Novation is hoping you’ll bring their new Xiosynth mini-synth keyboard home, and to help give you an additional push, they’ve got a new online sampler keyboard plus lessons for learning synthesis techniques.

Have a listen to the patches on the Xiosynth with the Flash player below; try the z, x, and c keys on your QWERTY keyboard:

The Xiosynth mini-site has a series of synthesis “tutorial” podcasts that purport to teach you synthesis. Novation PR (who sent links along with banner ads that it apparently hopes us blogs will run in stories — fat chance) hopefully describe these thusly: “The renowned technicians from the longstanding Museum of Techno have taken up the challenge of producing a series of comprehensive tutorials on synthesis. Included in this thorough analysis is a comparison with other cutting edge products on the market, such as the RS2000, and consultation from highly acclaimed industry professionals.”

I’m hoping they’re being ironic. Let me translate: a couple of tripped-out blokes get drunk on sherry and fiddle around with a homebrew synth before calling up an international DJ/producer who tells them to just use cheezy presets instead. (What, you expected something else from a techno DJ?) Watch the amusing, if less than instructive, videos for yourself.

There’s only one problem. This video makes me far less interested in the Xiosynth as that ridiculous home-built box. I want the “most analog synth since World War I” with “one oscillator made out of fish.” It does make me wonder what sort of instructive synthesis how-tos I would make drunk.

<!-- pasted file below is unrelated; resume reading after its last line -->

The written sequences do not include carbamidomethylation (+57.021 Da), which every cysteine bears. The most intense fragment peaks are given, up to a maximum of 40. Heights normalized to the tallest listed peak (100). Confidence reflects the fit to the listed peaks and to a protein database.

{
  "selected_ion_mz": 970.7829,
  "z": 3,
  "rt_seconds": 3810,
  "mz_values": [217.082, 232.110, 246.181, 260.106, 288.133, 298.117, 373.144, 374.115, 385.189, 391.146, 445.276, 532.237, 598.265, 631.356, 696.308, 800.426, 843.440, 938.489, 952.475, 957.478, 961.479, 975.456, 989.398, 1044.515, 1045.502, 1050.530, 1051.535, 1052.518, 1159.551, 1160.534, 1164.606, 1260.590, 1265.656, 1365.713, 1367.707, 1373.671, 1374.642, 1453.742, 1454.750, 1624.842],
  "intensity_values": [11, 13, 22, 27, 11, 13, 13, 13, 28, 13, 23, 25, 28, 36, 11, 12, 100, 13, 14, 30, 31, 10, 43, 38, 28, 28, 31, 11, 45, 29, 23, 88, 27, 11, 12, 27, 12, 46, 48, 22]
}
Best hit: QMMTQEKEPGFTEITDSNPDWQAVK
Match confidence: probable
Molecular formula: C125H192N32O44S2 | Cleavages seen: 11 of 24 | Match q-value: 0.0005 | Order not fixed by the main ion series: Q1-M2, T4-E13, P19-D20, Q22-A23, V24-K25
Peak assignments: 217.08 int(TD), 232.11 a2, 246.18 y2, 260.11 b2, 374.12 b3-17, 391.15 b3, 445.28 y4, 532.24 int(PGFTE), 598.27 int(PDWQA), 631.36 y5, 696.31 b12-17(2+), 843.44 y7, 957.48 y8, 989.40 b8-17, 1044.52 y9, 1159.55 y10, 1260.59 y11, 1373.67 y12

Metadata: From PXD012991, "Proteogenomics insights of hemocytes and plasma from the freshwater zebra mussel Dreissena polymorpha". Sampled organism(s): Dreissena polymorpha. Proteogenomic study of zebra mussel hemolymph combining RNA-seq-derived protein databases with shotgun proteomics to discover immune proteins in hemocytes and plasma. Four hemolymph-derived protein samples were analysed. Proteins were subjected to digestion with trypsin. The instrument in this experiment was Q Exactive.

Now that’s more like it. I can’t decide if this Museum of Techno character more nearly represents a typical CDM reader (or editor), or Music thing. (Or both.)

Back to the … ahem … synthesizer, there’s now a fair range of “starter” synths at around US$600 or less. For beginners, these could make a great first syntheszier. For the rest of us, they could be a fun addition to the studio, especially if you’re like me and have neglected the hardware side of things while focusing on software. (Yes, I still prefer the flexibility of software, but having a tweakable instrument around that doesn’t require booting the computer has a certain amount of appeal, especially if it’s portable.) Your options are:

  1. Novation Xiosynth: It’s ironic that Novation would push the Xiosynth on the basis of its presets, because some commenters have been disappointed by their somewhat generic sound. Program your own sounds, though, and this compact 8-voice polyphonic synth with arpeggiators and step sequencing and nicely laid-out controls looks tempting. It has a new synth engine descended from Novation’s excellent KS synth (as found on the X-Station), built-in arpeggiator, and a nice, portable design. Build quality on Novation has also been consistently superb (readers here have complained about the Korg MicroKorg, in contrast). The downside: no vocoder or external audio-input processing. But this is a great deal price-wise, particularly for Novation: US$329 for 25 keys, $399 for 49 keys, with an unusually powerful step sequencer not equaled elsewhere in this bunch.
  2. Roland SH-201: Team CDM liked this synth from the moment it came out at NAMM in January. James of Retro Thing took to it even when no one else did. It’s considerably larger than the other options here, but with a huge payoff: it’s one of the first major synths in years that can be programmed entirely from onboard controls. Not so much as an LED display. There’s a phrase recorder, external audio input, and arpeggiator. (The arpeggiator also doubles as a psuedo-step sequencer.) It’s big, and there’s no vocoder as on the Alesis and Korg, but if physical control is what you want, it’s undoubtedly the best choice. (I’ve got one here; you’ll hear more about it soon.)
  3. Korg MicroKorg: The Korg really launched this category, with a hugely-successful synth that sounds great and has a built-in vocoder with mic to boot. I talked to Jesse of Maroon5 about his when I interviewed him for Keyboard, and his was able to stand up to a brutal international tour and 30,000-person venues alongside a Moog Voyager. Readers here seem divided, though, between the Korg and Alesis synths. [Correction: I originally said the Korg lacked an arpeggiator/step sequencer, but it has a basic 8-step sequencer; thanks, BassTooth!]